Frustrations high at Aspen Golf Course as COVID-19 pushes more play, demand
As the COVID-19 pandemic pushes people outdoors, filling up campgrounds, trails and parks around Aspen at an unprecedented rate, the phenomena has hit the local municipal golf course where scoring a tee time feels like winning the lottery.
The lack of available tee times has caused a lot of frustration among season pass holders and city staff who are trying to find solutions to address the high demand.
Steve Aitken, the city’s director of golf, told about 25 members during a golf advisory board meeting earlier this week that he saw first-hand how ravenous people are to play golf when he watched the tee sheet on July 9.
“It literally booked out in three and a half minutes, and so 288 people booked out for the entire day,” he said. “I couldn’t believe it was even possible.”
To address the high volume, the pro shop last month made tee times available for passholders to book beginning at 7 p.m. each day, which allows them to reserve a slot 7.5 days in advance.
The golf course was holding back the tee times until 7 p.m., at which time they are populated on the website for passholders to book exclusively.
“(On July 9) eight foursomes booked in under 20 seconds and 21 users booked in under a minute, so everybody is literally on at 7 p.m.,” he told the board and golf club members. “We’ve got a very popular product.”
To address the 7 p.m. feeding frenzy, Aitken and pro shop staff this week made the reservation system tiered on different levels of passes — platinum, gold and silver, twilight and punch.
Starting this past Thursday, platinum passholders, who paid the most, get to reserve online at 6 p.m. each day. Gold passholders book at 6:30 p.m. and all others are at 7 p.m.
“Total membership this year is right around 1,000 people and our platinum members only make up around 35 and then our gold make up around 120, so you’re only looking at about 155 members that are going to have that early access,” Aitken said.
Some passholders hit a snag, however, on the first night of the tiered reservation system because booking requires a member to sign in before selecting a tee time.
Previously, passholders signed in when the tee time was selected.
The pro shop is closely monitoring the new system and will make adjustments if necessary.
Golf advisory board member Jeff Sivess, who is a silver passholder, which allows him to play before 8:30 a.m. or after 1 p.m. during peak season, said he’s concerned that people like him will get shut out.
“At 7 p.m. you are going to have 340 people trying to make tee times and they are going to go quick,” he said during the board meeting. “I do want us to look at this rather quickly and maybe do something else. … I don’t have the answer but I appreciate you guys trying to do something.”
Aitken noted that 80% of play is reserved for passholders because only a total of an hour each day is open for the general public.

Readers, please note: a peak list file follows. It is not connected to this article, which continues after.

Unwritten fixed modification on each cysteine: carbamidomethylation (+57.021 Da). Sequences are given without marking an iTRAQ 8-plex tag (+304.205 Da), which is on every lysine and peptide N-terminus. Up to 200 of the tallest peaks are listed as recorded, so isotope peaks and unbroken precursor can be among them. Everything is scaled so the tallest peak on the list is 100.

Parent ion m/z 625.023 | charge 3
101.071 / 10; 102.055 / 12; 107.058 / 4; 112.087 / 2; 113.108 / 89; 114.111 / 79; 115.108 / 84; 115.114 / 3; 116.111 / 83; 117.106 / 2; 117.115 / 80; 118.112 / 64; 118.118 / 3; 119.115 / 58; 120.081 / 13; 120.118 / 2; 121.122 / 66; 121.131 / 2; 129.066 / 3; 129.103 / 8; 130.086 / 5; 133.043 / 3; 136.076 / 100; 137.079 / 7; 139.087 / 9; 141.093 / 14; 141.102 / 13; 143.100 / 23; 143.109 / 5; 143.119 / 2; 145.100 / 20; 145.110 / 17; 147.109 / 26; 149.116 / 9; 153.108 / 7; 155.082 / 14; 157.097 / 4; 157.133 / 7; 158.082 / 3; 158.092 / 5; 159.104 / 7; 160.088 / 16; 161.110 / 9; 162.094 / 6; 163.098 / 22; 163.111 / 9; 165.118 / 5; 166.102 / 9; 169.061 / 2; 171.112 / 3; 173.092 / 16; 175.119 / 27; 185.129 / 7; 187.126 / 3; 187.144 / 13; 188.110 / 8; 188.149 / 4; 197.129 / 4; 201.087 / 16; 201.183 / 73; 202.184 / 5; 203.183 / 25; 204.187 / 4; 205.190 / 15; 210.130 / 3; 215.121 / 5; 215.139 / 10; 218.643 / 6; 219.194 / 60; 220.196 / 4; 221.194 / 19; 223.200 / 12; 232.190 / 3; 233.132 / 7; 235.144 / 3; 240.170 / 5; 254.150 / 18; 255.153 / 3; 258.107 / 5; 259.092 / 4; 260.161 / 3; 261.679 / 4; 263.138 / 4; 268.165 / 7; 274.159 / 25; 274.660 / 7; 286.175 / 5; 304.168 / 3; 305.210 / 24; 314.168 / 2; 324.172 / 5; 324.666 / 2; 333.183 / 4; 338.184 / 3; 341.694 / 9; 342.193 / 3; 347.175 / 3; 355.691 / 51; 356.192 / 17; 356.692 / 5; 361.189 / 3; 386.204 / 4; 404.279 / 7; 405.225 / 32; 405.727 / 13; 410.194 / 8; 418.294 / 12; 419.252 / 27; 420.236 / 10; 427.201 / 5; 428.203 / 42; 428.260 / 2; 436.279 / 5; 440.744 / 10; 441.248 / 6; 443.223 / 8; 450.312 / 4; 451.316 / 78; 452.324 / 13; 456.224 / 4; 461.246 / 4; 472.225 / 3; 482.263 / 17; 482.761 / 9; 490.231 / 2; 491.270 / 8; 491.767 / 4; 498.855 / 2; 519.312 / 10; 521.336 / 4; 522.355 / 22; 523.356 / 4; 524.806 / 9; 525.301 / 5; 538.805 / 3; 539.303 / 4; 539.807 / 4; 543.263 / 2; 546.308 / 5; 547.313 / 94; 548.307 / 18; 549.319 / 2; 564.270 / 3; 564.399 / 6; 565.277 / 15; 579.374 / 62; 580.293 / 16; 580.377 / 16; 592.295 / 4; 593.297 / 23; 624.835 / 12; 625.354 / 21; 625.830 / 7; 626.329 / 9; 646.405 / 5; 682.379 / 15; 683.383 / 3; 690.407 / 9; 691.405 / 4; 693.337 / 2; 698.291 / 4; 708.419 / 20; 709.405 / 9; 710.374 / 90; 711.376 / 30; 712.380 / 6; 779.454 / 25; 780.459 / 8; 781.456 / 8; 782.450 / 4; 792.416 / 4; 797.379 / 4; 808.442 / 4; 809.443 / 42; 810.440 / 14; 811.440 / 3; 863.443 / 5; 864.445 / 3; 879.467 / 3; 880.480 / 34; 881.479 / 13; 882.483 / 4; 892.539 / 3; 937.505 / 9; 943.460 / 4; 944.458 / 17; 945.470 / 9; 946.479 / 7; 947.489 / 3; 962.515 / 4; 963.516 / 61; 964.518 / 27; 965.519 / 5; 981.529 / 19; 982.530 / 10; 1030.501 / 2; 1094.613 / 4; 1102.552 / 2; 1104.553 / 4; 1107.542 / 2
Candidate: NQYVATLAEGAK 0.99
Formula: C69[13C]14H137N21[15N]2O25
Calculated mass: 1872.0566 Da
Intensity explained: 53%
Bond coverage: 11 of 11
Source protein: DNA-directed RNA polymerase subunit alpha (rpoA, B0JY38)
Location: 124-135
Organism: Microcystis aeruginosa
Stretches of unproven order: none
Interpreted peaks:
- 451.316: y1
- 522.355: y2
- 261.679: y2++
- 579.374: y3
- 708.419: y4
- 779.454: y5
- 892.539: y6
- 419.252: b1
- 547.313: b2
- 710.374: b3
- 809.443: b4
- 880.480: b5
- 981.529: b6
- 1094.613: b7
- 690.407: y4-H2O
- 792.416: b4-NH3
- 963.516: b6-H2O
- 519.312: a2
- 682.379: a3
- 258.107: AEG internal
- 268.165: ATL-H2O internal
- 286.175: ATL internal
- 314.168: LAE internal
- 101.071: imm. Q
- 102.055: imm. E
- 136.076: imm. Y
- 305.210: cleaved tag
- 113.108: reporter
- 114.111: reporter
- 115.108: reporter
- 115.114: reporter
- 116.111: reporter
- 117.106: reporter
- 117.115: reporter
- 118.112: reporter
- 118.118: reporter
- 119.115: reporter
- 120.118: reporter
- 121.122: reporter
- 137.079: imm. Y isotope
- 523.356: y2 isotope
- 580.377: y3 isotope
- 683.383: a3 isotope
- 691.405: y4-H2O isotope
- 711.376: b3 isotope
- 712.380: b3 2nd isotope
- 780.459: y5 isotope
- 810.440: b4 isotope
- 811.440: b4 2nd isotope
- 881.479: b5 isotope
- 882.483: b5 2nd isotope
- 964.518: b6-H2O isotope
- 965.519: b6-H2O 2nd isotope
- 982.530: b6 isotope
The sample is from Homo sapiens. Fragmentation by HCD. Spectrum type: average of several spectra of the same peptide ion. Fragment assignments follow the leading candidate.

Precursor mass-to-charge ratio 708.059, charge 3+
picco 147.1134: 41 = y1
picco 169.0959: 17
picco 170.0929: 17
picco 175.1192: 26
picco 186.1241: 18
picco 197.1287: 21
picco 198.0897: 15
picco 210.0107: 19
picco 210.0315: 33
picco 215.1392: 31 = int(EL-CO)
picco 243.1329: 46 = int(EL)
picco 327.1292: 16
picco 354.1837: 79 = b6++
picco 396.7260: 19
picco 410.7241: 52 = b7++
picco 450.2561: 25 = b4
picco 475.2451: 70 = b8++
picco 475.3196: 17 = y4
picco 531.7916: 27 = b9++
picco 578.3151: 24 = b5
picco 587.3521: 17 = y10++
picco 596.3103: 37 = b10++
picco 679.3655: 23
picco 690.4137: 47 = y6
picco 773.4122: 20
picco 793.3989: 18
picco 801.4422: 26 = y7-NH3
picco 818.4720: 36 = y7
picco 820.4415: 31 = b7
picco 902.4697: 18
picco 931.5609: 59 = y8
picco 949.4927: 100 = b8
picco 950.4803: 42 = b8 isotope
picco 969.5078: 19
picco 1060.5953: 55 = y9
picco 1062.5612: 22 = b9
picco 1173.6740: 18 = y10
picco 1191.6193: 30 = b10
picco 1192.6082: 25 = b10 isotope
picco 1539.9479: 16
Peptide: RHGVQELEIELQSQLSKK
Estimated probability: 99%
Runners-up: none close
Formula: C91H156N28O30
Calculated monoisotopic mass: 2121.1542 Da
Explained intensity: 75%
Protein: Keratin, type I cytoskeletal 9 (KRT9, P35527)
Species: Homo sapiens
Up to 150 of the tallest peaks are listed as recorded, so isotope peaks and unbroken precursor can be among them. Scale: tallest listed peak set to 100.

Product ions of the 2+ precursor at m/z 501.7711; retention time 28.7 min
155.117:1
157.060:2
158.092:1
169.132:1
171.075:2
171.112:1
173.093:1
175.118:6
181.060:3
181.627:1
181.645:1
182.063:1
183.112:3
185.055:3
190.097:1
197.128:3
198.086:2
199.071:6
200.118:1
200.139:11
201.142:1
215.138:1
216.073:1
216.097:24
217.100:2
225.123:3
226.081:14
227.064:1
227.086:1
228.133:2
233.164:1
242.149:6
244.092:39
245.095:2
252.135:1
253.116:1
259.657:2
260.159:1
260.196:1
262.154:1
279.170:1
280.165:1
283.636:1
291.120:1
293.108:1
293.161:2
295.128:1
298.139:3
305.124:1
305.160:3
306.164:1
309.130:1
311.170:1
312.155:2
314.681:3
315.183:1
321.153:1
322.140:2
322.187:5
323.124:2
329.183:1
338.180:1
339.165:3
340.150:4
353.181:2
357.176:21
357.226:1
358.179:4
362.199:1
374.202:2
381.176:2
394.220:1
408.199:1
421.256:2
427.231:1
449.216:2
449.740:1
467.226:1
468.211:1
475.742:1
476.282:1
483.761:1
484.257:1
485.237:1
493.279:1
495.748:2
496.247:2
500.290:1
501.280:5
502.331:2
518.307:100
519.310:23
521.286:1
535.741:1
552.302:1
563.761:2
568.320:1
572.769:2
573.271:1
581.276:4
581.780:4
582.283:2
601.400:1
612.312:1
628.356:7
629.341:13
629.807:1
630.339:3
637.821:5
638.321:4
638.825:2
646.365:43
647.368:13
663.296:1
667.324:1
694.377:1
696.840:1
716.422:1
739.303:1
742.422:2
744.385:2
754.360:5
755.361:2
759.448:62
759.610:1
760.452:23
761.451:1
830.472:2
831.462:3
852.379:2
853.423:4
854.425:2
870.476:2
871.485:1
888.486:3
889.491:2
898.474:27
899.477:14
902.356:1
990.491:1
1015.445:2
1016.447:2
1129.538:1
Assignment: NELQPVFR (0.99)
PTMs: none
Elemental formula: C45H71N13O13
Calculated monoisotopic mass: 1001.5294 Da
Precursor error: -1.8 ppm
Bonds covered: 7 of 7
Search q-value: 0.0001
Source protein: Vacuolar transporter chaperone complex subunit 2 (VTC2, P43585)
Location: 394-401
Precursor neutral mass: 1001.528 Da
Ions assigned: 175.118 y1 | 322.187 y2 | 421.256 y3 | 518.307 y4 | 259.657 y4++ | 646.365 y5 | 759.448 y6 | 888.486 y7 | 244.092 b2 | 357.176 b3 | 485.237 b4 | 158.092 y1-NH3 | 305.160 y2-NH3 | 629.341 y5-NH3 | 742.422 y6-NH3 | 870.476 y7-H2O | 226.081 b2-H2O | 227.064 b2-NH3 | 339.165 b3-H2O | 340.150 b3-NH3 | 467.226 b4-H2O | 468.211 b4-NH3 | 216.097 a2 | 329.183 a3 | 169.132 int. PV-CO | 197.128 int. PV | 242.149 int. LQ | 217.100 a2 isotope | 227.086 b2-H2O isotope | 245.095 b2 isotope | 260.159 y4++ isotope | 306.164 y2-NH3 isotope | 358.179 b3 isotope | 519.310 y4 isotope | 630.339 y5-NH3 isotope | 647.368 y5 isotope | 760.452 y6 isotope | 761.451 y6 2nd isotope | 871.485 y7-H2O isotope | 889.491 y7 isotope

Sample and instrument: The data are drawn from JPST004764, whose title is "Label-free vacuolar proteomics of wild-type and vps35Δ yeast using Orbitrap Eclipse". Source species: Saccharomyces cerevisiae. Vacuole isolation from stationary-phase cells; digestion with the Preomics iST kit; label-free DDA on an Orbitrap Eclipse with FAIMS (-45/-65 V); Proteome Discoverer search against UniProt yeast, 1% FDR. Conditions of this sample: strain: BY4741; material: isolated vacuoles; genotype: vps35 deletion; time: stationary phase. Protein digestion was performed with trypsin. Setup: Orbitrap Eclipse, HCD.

The times that are held for guests, who pay retail green fees, are from 8:30 a.m. to 9 a.m. and 12:20 p.m. to 12:50 p.m. in an effort to accommodate passholders, who are playing far more than previous years.
“Right now, we’re putting across 20% more rounds than in years past this time of year,” Aitken said. “Year to date last year we did 11,000 rounds and this year it’s 14,000 rounds.”
Passholder use is up 32%, with 8,730 rounds this year so far versus 5,919 rounds in 2019.
And that’s with pass sales slightly down from last year and tee times every 10 minutes instead of 9 minutes for social distancing protocols.
Austin Weiss, the interim manager of the city’s parks department, said during Tuesday’s meeting that revenues are doing better than predicted in March when the pandemic first hit Aspen.
“But it’s not to say that we’re rolling in the dough so to speak,” he said. “We are getting close to making projected revenues and I think we’re on track to meet what we did last year.”
Pitkin County Sheriff Joe DiSalvo, who is a gold passholder, asked if there will be a rebate or break on next year’s passes due to the lack of availability of tee times and other COVID-19 impacts.
“I think this is a way you could satisfy the members and guarantee that we’re buying passes next year and we are all talking about whether we should do that or adjust the passes we buy,” DiSalvo said.
Aitken said as part of the 2021 budget process, the city manager’s office has directed him to keep pass prices the same as this year, meaning no increase.
“That is somewhat of a concession (but) I don’t know with the amount of frustration that’s out there that it really accomplishes the objective,” Aitken said, adding that he and the staff have tried to accommodate people as best they can. “I know we’ve really tried hard as a team in these circumstances to be as good as we can, but I gotta tell you it’s been a heck of a challenge. I’m really proud of the staff we have and their extra effort that they’ve put out and the amount of phone calls and conversations they’ve had to have with people.”
Some passholders want refunds this year as they haven’t been able to reserve even one tee time.
“I’m losing interest in playing golf at the Aspen course because it’s a challenge to get a tee time,” said Helen Mellick, a silver passholder. “I’d rather get my money back or they figure out an easier process. … I think there should be better communication on how to book online during this COVID crisis and I know I am not the only one who feels this way.”
Carbondale could be the first Roaring Fork Valley and Garfield County municipality to appoint a standing Latino advisory council to advise the town and ensure Latino community concerns are heard.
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